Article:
Paul Taylor in the Independent – “Electrifying is an overworked word in the critical lexicon, but if ever a show deserved it, it is Trevor Nunn's magnificent revival of the Gershwins' Porgy and Bess…. What is beyond doubt is that this is a masterpiece of the first order…. Gone is the recitative and in comes good, robust (and often witty) dialogue. There is vibrant dancing that pulses with sassiness and sex…. there is also such a thing as hyperactivity… Nunn occasionally piles on the atmosphere (in the storm scene, say) and sometimes overdoes the cultural texture (the black folks in Catfish Row always a-basket-weaving, or a-net-mending etc etc) to the point of faint absurdity. Less might be more and the adrenaline levels could do with coming down a notch. But, oh, the sheer bliss of experiencing a work that is a sublime succession of some of the greatest songs ever written…. The chorus work in this production is out of this world… Non-operatic voices might not be to everyone's taste, but Clarke Peters is wonderfully moving as Porgy even when under some vocal strain, and Nicola Hughes is fabulous as Bess.”
Michael Billington in the Guardian (3 stars) – “Having directed it as an opera in 1986, Nunn now treats it as a musical; which means that book-dialogue replaces recitatives, and you have a 20-strong orchestra rather than one of more than 50. The decision seems to me entirely correct. A work which sounded thin-textured at Covent Garden now emerges in an intimate theatre, under Gareth Valentine's musical supervision, as melodically ebullient; and it's a pleasure to listen once again to such standards as ‘Summertime’, ‘It Ain't Necessarily So’, and ‘Bess, You Is My Woman’. But a great masterpiece? I don't think so…. The book… teems with more characters than it can handle. Dramatic action is also sometimes poorly motivated…. If the show now seems a museum-piece, Nunn's production invests it with social detail. The cast is also top-notch. Clarke Peters lends Porgy a dignity and strength, and Nicola Hughes’ Bess moves from whiskey-sozzler to child-rearer with ease. There is magnificent support from OT Fagbenle as a venomous Sporting Life, Dawn Hope as a grief-stricken widow, and Cornell S John as the rapacious Crown. Everything about the staging is fine.”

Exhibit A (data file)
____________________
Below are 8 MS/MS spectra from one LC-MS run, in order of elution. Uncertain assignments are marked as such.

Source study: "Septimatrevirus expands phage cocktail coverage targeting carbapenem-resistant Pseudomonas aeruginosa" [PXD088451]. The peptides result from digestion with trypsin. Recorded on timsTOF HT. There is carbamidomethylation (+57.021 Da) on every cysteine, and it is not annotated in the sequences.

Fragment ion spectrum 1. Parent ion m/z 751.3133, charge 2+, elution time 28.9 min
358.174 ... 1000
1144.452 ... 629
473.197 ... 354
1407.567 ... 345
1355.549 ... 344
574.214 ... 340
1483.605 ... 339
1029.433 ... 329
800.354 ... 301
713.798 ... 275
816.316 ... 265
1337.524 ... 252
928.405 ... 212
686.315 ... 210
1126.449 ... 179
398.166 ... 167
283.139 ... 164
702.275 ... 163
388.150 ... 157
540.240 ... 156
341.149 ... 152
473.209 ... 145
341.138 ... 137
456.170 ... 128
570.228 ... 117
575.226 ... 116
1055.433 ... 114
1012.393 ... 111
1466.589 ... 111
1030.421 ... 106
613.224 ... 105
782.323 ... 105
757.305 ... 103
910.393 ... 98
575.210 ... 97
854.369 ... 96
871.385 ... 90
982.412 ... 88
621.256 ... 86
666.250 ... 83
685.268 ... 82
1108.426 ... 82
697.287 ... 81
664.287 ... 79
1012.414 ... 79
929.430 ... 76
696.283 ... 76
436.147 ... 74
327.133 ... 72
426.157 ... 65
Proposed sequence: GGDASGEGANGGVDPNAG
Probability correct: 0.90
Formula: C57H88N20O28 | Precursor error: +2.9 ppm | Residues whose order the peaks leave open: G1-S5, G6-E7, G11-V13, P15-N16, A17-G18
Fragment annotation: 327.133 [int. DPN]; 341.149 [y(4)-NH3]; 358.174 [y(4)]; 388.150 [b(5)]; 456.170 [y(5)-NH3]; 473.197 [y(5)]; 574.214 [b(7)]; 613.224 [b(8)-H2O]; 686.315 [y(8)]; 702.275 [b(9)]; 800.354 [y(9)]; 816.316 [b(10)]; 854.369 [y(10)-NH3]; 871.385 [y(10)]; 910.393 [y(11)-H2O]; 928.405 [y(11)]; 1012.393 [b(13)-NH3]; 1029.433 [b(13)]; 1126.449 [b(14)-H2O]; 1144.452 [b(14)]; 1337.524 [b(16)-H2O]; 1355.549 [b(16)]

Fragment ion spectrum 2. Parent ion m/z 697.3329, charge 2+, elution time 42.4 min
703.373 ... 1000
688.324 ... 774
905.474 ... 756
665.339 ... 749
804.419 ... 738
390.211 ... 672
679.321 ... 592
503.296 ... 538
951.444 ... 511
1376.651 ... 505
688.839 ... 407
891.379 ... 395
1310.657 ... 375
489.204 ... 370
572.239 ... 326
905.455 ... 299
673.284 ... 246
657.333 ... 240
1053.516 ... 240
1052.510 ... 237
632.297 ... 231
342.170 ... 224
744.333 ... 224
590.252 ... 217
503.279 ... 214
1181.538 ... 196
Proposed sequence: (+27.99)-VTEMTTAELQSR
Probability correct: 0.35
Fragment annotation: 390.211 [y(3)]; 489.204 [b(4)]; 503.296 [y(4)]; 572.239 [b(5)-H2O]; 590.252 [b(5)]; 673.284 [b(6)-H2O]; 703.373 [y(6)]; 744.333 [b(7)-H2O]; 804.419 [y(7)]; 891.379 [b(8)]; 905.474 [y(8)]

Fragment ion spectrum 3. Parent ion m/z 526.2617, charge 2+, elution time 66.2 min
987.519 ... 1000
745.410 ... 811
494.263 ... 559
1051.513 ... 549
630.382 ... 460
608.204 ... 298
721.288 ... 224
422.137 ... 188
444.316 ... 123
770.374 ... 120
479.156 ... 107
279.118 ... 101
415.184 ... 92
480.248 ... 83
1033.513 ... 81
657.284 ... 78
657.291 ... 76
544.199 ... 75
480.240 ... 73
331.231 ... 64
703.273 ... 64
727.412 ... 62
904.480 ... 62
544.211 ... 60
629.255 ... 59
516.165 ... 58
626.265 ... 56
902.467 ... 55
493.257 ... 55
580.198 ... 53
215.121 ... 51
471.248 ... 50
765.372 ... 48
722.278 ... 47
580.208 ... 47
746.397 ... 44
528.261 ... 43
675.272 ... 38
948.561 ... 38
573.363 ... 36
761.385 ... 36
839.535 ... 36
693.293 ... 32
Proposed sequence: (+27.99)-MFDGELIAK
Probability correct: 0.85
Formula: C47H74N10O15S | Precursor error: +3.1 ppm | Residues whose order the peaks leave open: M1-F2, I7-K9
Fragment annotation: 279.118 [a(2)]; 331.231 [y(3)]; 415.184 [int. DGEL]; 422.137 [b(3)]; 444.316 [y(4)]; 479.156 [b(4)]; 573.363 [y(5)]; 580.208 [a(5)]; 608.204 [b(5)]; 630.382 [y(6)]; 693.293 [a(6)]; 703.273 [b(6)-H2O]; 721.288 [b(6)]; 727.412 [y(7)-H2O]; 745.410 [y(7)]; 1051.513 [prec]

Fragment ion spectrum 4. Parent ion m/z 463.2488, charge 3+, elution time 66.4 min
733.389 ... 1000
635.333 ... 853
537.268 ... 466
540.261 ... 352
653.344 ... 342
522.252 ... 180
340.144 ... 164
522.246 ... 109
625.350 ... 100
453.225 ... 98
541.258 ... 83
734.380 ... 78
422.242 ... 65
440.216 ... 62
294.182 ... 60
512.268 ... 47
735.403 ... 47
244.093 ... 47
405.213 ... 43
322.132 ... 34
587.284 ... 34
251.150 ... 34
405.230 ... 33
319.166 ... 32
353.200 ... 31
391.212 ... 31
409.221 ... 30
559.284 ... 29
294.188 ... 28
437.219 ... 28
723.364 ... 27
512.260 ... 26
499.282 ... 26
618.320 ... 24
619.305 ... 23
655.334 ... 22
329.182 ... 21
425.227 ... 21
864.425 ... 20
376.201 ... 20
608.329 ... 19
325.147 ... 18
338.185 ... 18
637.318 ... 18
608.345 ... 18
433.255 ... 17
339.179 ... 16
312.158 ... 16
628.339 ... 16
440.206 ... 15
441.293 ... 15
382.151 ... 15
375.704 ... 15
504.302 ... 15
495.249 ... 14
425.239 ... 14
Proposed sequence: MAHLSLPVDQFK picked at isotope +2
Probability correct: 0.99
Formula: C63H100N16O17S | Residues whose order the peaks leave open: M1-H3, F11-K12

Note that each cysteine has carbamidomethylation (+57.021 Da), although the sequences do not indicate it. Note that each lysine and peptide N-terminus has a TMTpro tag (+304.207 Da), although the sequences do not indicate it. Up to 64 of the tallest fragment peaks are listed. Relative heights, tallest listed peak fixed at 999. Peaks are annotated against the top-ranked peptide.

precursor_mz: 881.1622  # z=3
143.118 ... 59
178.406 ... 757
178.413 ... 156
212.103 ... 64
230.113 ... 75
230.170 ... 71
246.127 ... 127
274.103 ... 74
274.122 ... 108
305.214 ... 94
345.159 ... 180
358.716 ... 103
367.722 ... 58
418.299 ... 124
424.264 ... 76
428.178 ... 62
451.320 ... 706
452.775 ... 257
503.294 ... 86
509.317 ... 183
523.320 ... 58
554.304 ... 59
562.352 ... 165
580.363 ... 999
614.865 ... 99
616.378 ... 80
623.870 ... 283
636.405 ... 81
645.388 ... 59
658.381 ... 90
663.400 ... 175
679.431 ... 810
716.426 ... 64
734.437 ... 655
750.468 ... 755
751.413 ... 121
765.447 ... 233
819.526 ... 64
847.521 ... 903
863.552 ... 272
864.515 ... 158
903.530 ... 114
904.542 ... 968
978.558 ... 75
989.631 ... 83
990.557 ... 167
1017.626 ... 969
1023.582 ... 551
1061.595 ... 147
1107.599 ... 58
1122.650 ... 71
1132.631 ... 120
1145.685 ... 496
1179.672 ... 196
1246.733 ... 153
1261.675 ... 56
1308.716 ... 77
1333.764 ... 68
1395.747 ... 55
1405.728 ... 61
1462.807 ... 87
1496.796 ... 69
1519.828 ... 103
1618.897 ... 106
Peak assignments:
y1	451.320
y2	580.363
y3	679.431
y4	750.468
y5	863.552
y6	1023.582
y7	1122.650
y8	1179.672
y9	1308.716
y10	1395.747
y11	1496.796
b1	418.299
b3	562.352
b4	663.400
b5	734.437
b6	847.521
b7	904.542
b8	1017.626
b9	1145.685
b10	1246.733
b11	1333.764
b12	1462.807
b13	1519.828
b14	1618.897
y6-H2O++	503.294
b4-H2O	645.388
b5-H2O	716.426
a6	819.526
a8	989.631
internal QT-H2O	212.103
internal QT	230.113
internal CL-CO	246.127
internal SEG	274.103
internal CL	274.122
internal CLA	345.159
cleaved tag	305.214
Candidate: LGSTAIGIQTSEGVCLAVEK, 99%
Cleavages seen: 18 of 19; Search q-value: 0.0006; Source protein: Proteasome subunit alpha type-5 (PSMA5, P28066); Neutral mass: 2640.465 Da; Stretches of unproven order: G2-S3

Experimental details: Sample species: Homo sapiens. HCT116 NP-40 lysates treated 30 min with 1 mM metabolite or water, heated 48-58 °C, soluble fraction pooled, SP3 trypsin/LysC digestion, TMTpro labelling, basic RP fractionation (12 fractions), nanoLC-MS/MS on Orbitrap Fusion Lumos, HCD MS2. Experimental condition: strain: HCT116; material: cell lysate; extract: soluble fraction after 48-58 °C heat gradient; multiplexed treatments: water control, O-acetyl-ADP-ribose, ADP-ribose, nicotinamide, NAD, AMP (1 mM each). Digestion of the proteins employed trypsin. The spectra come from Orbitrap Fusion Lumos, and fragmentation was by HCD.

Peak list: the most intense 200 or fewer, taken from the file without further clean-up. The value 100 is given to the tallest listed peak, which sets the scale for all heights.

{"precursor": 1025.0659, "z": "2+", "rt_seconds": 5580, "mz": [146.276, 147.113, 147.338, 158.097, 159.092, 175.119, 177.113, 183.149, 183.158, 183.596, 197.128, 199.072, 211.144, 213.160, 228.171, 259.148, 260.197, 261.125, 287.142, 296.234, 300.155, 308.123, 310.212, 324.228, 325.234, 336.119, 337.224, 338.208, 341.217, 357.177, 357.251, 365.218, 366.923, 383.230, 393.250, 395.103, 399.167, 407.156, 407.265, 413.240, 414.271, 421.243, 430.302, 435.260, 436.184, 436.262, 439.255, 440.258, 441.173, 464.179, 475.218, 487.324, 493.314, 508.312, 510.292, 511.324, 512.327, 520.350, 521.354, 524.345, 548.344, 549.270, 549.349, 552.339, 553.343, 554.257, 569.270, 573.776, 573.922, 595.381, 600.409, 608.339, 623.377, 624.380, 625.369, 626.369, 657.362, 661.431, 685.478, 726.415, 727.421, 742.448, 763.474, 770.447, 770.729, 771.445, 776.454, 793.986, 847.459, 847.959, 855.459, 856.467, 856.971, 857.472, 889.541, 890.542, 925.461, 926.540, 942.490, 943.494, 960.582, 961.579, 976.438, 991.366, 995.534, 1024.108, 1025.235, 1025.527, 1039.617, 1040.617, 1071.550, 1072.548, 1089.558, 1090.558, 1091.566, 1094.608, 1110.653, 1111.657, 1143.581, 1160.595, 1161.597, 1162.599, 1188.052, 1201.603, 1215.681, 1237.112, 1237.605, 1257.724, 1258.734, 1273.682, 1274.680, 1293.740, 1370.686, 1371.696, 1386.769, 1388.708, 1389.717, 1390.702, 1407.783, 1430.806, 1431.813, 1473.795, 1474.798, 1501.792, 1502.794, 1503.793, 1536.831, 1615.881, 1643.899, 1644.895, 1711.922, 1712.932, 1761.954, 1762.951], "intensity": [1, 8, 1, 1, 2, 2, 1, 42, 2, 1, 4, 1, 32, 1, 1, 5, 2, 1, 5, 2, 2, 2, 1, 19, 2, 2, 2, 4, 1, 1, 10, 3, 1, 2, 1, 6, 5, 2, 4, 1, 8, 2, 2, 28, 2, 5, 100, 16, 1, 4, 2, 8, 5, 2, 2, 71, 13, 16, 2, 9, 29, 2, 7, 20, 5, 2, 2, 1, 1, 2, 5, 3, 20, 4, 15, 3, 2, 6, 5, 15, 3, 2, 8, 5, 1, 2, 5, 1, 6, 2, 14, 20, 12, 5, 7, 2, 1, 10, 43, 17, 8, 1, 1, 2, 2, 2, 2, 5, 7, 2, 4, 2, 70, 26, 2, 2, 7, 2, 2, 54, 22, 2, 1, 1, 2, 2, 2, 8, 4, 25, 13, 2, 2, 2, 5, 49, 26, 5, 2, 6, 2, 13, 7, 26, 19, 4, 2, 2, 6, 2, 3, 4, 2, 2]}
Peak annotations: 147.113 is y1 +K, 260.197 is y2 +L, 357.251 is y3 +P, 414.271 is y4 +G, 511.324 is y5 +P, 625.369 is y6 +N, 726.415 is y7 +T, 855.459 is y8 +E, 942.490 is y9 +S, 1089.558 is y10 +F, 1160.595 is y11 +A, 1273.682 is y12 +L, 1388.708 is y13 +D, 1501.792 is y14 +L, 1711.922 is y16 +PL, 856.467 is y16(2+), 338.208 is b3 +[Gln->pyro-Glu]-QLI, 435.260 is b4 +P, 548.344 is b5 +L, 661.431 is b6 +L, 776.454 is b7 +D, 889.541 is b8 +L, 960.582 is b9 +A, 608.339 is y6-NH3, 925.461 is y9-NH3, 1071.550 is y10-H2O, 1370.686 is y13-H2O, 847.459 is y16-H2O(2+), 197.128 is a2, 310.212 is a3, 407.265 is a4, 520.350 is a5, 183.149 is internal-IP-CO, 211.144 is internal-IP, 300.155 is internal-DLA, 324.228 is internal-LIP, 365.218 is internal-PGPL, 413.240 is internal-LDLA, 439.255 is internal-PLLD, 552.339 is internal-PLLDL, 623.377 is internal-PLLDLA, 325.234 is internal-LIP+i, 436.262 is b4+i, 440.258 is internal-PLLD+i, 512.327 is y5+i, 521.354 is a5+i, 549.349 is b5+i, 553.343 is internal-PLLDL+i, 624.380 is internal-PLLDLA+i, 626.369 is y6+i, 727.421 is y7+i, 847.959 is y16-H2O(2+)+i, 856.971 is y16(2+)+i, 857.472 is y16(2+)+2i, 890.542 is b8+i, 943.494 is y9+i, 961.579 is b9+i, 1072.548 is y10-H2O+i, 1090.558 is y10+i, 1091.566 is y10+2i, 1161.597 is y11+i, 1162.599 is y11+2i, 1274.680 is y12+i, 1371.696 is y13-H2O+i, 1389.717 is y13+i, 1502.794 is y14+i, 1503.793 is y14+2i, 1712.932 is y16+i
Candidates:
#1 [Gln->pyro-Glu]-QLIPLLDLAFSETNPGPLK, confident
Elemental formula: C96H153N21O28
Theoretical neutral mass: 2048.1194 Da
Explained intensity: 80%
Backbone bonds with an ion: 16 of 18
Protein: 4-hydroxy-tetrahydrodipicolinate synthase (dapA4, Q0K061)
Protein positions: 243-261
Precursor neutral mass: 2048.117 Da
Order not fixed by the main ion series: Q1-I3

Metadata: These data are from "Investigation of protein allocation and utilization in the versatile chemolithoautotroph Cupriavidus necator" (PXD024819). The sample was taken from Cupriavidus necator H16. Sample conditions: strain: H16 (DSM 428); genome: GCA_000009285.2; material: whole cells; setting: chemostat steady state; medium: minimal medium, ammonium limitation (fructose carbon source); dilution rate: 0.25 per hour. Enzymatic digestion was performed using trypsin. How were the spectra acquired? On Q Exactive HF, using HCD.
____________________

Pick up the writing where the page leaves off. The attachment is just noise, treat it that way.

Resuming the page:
Charles Spencer in the Daily Telegraph - “Although almost everyone acknowledges that Nunn is a great director, brevity is not normally regarded as one of his virtues. Here however he has finally discovered that less can mean more, and though some may accuse him of dumbing down, I think they would be wrong…. Watching this vibrant show one doesn’t feel one is watching a reduced opera, but rather discovering a lost classic musical. The show reveals Nunn at his best…. He creates a seething sense of community, love and loss that is visually virtuosic and overpoweringly moving…. The music sounds terrific… and the ensemble singing is I think the finest I have heard in the West End…. The production also reveals the strength in depth of black performers in this country… there’s some terrific choreography from Jason Pennycooke. Clarke Peters is superb…. And there is astonishing warmth and fervour in his relationship with Nicola Hughes’ moving Bess.”
- by Caroline Ansdell